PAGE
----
1. Oh, yeah. Those catalog/magazine offices are designed by people who don’t have to actually work there, so they can make them pretty but not functional. Kinda like those TV show decorators who remove the TV from the family room and the coffeemaker from the kitchen. But I do find them to be inspirational for ideas on how to make my existing space and setup more attractive and welcoming.

  2. Thanks Lori!

    And ha! I forgot about the decorating shows. As you say: Usually lovely, but not always liveable.

    That said: Wouldn’t it be nice to have hunky carpenters standing by in the yard to custom make furniture when we need a little sumpin’ for an oddly shaped space, eh? 😉
    Crystal´s last blog post ..Just One More…

  3. 1805 days ago,
    jennifer said:

    I love your non-nonsense style, Crys!

    One of the things that gets to me about Pottery Barn office photos (and other companies like it) are the lack of drawers on desks. I couldn’t function without my drawer of pens, scissors, etc.! It *looks* pretty, but…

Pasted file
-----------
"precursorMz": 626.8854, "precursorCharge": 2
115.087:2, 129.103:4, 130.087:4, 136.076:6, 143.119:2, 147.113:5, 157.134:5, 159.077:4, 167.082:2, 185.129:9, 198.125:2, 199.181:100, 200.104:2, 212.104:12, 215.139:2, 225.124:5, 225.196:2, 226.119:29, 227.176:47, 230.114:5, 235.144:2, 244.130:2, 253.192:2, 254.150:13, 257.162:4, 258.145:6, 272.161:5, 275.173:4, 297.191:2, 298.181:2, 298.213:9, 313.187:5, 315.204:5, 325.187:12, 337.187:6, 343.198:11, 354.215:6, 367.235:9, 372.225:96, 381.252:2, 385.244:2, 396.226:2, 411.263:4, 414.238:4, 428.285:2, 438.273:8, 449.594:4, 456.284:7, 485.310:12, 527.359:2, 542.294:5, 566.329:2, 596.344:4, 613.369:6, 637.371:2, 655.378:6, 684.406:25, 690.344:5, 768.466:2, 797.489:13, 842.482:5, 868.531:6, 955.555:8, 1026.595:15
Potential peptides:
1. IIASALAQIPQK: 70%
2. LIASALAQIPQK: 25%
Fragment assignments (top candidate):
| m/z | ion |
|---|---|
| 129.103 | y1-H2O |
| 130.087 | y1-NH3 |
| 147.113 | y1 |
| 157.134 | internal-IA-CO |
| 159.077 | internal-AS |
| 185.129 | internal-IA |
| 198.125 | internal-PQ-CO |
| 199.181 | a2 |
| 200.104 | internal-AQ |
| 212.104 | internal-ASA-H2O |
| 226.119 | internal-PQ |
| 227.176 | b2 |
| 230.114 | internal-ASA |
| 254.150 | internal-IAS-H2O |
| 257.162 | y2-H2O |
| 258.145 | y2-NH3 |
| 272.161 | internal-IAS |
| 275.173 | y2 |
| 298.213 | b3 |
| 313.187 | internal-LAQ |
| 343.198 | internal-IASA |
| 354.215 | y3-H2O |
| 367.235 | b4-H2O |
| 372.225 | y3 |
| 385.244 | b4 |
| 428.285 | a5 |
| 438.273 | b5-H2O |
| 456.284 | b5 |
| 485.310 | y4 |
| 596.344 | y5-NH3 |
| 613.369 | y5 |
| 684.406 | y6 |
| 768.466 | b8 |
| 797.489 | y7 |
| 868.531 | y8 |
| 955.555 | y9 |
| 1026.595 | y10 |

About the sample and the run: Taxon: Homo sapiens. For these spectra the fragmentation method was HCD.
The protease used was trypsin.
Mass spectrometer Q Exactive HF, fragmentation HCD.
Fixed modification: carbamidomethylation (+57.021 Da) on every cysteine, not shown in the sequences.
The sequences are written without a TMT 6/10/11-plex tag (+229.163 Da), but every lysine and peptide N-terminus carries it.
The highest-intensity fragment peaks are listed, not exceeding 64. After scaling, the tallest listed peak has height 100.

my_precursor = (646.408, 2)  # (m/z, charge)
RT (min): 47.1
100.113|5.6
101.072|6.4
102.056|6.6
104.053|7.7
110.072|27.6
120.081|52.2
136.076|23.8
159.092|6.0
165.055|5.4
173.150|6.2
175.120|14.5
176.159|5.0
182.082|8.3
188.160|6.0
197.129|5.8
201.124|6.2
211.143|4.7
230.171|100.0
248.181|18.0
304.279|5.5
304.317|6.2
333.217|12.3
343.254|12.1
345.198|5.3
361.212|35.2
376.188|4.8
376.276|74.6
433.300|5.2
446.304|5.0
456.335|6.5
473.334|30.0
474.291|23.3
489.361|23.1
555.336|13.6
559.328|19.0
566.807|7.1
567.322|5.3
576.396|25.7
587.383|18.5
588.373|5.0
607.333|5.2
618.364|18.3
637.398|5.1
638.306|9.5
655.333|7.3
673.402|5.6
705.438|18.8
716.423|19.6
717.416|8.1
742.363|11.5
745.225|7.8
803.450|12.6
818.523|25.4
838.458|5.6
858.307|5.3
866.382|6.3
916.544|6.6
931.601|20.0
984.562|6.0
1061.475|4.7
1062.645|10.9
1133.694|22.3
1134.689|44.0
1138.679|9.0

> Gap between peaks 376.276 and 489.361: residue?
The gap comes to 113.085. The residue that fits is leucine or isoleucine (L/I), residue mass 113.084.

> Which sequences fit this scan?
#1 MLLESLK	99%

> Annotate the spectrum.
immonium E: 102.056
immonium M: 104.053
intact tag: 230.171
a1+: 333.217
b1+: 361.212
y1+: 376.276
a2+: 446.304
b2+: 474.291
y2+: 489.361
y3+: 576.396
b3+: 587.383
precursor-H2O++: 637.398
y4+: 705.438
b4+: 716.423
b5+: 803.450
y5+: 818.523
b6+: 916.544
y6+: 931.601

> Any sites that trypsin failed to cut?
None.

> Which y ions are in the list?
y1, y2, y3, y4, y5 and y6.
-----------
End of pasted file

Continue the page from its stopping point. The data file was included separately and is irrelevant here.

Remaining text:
Get real, Pottery Barn. 🙂

  4. Ooo. That’s a seriously truthy truth. Even without a desk, I do still have a wall bin for pens and all those goodies you mentioned. And Post-its…and index cards.

    Thanks for inviting me over to your house 😀

  5. Thanks, Crys. I love the creative descriptions you use, especially this one.

    “And I did all that sighing, pining, longing, and whining while slumped at an undersized, overwhelmed particleboard IKEA desk—in a small bedroom with barely enough room for rolling back my chair, forget an extra piece of furniture just for lying around and throwing blankets on.

    If there was a square inch of empty space on my desk, I would’ve had to move the 8-inch stacks of paper and a rainbow snowbank of Post-Its to find it.”

    Thanks for helping me recognize some of the flaws in my own longing for such ideals and for your reminder not to compare what I might need to what someone else might need.

    Christine Weddle´s last blog post ..A Teenager Can Motivate You Towards Self-Care…

  6. Thank you, Christine, and my pleasure! Longing is a good thing…a reminder of what we desire most, yeh? The super-important stuff bubbles right to the top…